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Sonia Pereira, Erik Snel and Margrietha ‘t Hart

To identify the trajectories of occupational mobility among non-EU immigrant workers in Europe and to test empirical data against neoclassical human capital theory that…

Abstract

Purpose

To identify the trajectories of occupational mobility among non-EU immigrant workers in Europe and to test empirical data against neoclassical human capital theory that predicts upward occupational mobility and labor market segmentation theories proposing immigrant confinement to secondary segments.

Methodology/approach

Data from survey and semi-structured interviews (2,859 and 357, respectively) with immigrants from Brazil, Ukraine, and Morocco in the Netherlands, the United Kingdom, Portugal, and Norway. Multinomial regression analysis to test the likelihood of moving downward, upward, or stability and identify explanatory factors, complemented with qualitative evidence.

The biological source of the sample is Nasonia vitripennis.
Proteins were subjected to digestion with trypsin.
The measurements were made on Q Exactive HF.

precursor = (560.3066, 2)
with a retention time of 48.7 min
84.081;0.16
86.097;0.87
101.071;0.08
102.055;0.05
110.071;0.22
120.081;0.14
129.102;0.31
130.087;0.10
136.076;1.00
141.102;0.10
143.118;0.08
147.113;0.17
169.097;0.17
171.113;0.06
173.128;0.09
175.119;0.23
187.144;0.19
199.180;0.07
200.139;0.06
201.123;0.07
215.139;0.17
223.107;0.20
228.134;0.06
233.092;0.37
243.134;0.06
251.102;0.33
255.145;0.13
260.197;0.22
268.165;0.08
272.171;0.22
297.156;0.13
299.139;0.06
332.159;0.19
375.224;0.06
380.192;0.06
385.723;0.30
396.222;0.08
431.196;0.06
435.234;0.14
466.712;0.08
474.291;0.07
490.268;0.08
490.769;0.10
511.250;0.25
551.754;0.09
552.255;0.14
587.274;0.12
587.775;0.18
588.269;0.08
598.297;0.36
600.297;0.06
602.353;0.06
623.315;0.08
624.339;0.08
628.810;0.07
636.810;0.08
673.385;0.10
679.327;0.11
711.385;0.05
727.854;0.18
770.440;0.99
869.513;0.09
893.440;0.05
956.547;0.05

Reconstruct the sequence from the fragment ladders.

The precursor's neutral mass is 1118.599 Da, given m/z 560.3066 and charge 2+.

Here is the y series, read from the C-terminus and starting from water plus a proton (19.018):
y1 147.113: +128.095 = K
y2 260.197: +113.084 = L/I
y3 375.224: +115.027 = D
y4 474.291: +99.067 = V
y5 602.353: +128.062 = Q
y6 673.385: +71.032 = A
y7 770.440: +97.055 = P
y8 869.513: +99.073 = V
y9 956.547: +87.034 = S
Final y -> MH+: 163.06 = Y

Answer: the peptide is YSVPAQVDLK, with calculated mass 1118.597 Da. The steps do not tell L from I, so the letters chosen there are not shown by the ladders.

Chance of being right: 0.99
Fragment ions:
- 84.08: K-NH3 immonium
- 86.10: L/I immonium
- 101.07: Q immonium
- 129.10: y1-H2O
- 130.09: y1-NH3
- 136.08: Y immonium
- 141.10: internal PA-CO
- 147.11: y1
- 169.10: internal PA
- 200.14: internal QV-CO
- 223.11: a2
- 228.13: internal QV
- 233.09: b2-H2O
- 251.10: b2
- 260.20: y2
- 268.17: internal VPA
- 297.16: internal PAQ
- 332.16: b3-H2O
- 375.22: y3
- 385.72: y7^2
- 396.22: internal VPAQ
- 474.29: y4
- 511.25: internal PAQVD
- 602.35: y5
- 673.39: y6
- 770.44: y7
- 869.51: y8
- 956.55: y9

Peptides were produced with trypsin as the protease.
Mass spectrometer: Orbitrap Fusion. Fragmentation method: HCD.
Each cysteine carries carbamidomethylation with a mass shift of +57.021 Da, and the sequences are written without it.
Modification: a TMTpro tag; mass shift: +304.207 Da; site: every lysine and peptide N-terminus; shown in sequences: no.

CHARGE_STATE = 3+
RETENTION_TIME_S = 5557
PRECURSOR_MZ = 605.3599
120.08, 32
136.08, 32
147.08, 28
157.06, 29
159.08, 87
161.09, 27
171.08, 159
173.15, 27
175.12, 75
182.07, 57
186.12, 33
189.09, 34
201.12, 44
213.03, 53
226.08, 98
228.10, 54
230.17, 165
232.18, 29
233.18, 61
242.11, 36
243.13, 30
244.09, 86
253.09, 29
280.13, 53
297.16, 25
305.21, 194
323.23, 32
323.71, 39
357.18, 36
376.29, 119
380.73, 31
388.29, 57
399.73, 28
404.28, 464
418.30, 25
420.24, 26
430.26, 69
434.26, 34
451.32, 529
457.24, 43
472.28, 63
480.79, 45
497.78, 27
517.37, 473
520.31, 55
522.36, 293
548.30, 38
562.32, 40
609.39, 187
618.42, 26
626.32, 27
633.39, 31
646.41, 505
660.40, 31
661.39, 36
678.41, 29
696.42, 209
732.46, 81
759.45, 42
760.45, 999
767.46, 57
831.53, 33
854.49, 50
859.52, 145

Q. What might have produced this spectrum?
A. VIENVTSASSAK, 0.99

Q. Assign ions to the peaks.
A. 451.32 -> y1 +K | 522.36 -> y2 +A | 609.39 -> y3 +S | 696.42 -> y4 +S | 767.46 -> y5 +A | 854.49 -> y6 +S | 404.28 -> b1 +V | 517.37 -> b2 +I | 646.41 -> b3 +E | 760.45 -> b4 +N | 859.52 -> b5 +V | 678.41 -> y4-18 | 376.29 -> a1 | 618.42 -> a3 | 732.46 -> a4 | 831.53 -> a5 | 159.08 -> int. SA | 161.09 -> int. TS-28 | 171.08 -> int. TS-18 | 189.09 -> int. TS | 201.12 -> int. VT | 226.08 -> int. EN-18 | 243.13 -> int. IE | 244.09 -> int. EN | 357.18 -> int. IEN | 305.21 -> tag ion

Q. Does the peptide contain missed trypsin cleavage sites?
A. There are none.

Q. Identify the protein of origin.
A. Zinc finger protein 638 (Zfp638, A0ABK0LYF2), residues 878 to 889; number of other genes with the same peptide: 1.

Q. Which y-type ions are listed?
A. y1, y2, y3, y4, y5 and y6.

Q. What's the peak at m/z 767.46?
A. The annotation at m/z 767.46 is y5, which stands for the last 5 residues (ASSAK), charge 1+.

Findings

We found support for the thesis of segmented labor market theories of limited upward occupational mobility following migration. However, immigrants with longer residence in the destination country have higher chances of upward mobility compared to stability and downward mobility, giving also support for the neoclassical human capital theory. Frail legal status impacts negatively on upward mobility chances and men more often experience upward mobility after migration than women.

Research limitations/implications

Findings reflect the specific situation of immigrants from three origin countries in four destination areas and cannot be taken as representative. In the multinomial regression we cannot distinguish between cohort effects and duration of stay.

Social implications

Education obtained in the destination country is very important for migrants’ upward occupational mobility, bearing important policy implications with regards to migrants’ integration.